Use this URL to cite or link to this record in EThOS: https://ethos.bl.uk/OrderDetails.do?uin=uk.bl.ethos.736673
Title: Digital micromirror devices and femtosecond laser pulses for rapid laser micromachining
Author: Heath, Daniel
ISNI:       0000 0004 6500 6518
Awarding Body: University of Southampton
Current Institution: University of Southampton
Date of Award: 2017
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Abstract:
Laser machining techniques are almost ubiquitous in industry for micro- to nanoscale fabrication. It is essential for the advancement of the field that faster, cheaper processes be developed. Enhancements in speed and fidelity of production can be made to both additive and subtractive writing techniques by using Digital Micromirror Devices (DMD), particularly when coupled with femtosecond laser pulses. The objective of this thesis is the demonstration of DMDs used in conjunction with ultrafast laser pulses for both novel and rapid machining applications; primarily image-projection based techniques, using DMDs as dynamic intensity masks, will be used for subtractive patterning, laserinduced transfer, multi-photon polymerisation and centimetre-scale micro-machining. The dynamic nature of the DMD enables its application to the field of multiple exposures, and the centimetre-scale machining is applied to functional biological assays. Adaptive mask techniques are used to enhance the image reproduction achieved, correct for positional errors introduced by translation stages, as well as to attain greyscale intensity control with a DMD in single ultrashort pulses. A new technique for producing digital holograms is developed, and will form the basis of future work. Image projection-based patterning using DMDs as dynamic intensity masks is shown via ablation, multiphoton polymerisation and Laser-Induced Transfer (LIT). Ablation was achieved in a range of materials (including, but not limited to: gold, graphite, diamond, bismuth telluride and antimony telluride, glass, nickel, glucose, and gelatin), with 2 micron resolutions in samples and overall sizes of 1cm2. A multiple exposure technique reduced final structure resolution by 2.7 compared to the diffraction limit possible in a single exposure – from 1m to 370nm on one experimental setup, and from 727nm to 270nm on a second setup. The first demonstration of shaped, solid-phase LIT deposits has been made, both in forward and backward directions of transfer. Adaptive optics techniques have been developed for DMD mask corrections, and have reduced the positional error of samples introduced by translation stages. Greyscale intensity patterns have been projected at samples using the strictly binary-style DMD display technology, and the loss of intensity in high spatial frequencies at the sample has been addressed. A novel method for the generation of binary holograms is introduced, which allows for several additional degrees of control over spatial intensity patterns when using DMDs, such as the effective mask position relative to imaging optics, greyscale control, the formation of images at multiple planes, phase control, and overall lateral shifts of the intensity distribution below a single DMD pixel width.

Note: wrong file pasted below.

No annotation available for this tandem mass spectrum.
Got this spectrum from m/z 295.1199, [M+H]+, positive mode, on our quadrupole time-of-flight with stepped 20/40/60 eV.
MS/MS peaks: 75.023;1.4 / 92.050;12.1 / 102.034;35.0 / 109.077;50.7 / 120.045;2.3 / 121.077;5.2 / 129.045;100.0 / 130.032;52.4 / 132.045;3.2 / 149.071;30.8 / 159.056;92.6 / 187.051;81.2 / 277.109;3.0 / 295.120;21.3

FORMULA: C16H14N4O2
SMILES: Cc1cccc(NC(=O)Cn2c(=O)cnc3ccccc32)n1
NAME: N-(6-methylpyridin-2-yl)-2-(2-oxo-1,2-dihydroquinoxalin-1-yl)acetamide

Supervisor: Eason, Robert Sponsor: Not available
Qualification Name: Thesis (Ph.D.) Qualification Level: Doctoral
EThOS ID: uk.bl.ethos.736673  DOI: Not available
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